If you are familiar with the cinematic masterpiece that is The Sound of Music, then you are familiar with a great teaching by Fraulien Maria "when you know the notes to sing, you can sing most anything" and I want this class to be exactly like that. When you know the notes (in this case, the tools, materials and techniques) to sew, you can sew most anything, I will share with you the basis and "notes" so you can mix them all up and create anything you wish.

I like to start with a bit of theory and then move towards practical exercises and examples to really understand the formula to lingerie, so you’ll be able to replicate the knowledge into different sewing patterns.

While sewing a lingerie set as the main class project you’ll learn about elastics, the history of lingerie, what pieces make up a bralette and undies, and how is it they fit snuggly to our body, amongst many other things detailed below in the class outline.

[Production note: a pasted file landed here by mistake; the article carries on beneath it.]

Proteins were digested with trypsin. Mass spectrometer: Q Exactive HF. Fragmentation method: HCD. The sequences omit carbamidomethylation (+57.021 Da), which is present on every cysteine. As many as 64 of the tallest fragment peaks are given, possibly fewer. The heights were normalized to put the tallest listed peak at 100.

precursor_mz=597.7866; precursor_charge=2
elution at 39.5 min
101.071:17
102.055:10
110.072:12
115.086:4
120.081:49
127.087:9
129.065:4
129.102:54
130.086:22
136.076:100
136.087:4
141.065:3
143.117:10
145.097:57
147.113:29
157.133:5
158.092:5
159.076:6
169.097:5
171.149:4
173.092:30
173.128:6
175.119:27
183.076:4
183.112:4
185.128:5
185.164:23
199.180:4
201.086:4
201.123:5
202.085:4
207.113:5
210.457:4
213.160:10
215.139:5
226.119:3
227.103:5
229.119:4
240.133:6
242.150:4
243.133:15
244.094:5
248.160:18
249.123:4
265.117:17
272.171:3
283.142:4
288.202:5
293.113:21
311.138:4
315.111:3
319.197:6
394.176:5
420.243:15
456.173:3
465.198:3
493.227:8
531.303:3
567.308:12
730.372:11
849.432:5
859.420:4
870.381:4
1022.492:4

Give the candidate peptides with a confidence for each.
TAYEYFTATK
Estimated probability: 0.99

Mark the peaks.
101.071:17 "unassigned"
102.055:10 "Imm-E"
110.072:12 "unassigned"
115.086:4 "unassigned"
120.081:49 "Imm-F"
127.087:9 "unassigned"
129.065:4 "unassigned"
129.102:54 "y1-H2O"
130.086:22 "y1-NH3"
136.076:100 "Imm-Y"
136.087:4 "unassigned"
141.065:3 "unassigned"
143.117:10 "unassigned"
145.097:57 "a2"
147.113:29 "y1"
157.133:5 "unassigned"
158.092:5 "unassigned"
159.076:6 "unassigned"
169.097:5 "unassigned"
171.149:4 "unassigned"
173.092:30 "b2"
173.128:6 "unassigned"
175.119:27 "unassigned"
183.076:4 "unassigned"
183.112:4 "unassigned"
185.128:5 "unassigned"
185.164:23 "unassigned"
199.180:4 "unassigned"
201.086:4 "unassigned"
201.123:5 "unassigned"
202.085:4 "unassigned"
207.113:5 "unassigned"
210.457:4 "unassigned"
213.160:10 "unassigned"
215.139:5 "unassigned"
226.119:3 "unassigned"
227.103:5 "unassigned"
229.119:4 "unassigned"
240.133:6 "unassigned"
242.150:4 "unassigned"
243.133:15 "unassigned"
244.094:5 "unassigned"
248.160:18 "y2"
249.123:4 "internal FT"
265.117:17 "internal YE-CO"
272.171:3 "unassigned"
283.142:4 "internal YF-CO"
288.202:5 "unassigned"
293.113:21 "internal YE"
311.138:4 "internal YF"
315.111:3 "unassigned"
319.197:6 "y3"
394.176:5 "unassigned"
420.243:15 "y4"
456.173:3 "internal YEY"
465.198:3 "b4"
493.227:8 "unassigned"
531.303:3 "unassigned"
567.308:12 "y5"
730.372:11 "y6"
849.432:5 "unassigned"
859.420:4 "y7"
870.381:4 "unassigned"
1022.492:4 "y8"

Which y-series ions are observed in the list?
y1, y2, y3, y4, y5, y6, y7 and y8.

- If you are looking to fine tune your sewing skills (lingerie requires more precision and patience)
   - If you want to dive right into the elastic arena with a fun project
   - If you wish to understand how ease and fit affects a garment
   - If you want to know which fabrics, elastics and tools work best for lingerie
   - If you dream of a wardrobe full of pretty lingerie

This class is for you!


Class Outline

- Class Intro Getting to know me and why I love to sew + what we'll learn in this class

- Project & Tools Quick overview of all the materials we will discuss in full detail during the class.

- Lesson: A Brief History of Lingerie A timeline of key fashion moments that brought us to the bralette and undies we'll be sewing today

- Lesson: Anatomy of a Bra In this lesson we will learn about all aspects & pieces that make up a bralette

- Lesson: Anatomy of Underwear For this lesson we will learn about all aspects & pieces in undies